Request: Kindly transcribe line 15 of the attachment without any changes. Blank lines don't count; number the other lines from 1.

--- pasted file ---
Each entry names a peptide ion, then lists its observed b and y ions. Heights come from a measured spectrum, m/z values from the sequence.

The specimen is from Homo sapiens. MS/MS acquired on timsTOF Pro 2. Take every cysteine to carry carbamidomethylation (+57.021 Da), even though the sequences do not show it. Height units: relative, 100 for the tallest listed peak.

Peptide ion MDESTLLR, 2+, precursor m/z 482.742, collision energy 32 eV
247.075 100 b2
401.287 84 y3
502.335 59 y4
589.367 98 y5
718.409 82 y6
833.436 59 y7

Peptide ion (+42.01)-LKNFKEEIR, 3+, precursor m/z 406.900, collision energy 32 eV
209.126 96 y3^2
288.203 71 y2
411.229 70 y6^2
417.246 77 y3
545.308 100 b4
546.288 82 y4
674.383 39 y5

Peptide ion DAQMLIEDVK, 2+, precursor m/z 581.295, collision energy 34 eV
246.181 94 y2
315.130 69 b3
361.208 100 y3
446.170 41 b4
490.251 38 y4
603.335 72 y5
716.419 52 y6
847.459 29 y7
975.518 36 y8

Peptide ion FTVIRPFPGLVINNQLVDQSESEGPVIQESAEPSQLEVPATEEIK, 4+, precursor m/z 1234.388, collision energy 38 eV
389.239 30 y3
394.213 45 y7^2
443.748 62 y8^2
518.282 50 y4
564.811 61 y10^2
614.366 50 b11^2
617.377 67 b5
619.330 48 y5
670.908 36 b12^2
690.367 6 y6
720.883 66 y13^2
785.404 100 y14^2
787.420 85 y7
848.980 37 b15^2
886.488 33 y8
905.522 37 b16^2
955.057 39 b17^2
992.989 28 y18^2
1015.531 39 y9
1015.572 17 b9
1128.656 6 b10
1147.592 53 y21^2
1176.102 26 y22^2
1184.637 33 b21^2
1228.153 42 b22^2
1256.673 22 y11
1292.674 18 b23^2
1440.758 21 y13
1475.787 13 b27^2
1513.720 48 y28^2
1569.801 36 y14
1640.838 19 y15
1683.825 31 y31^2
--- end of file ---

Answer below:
545.308 100 b4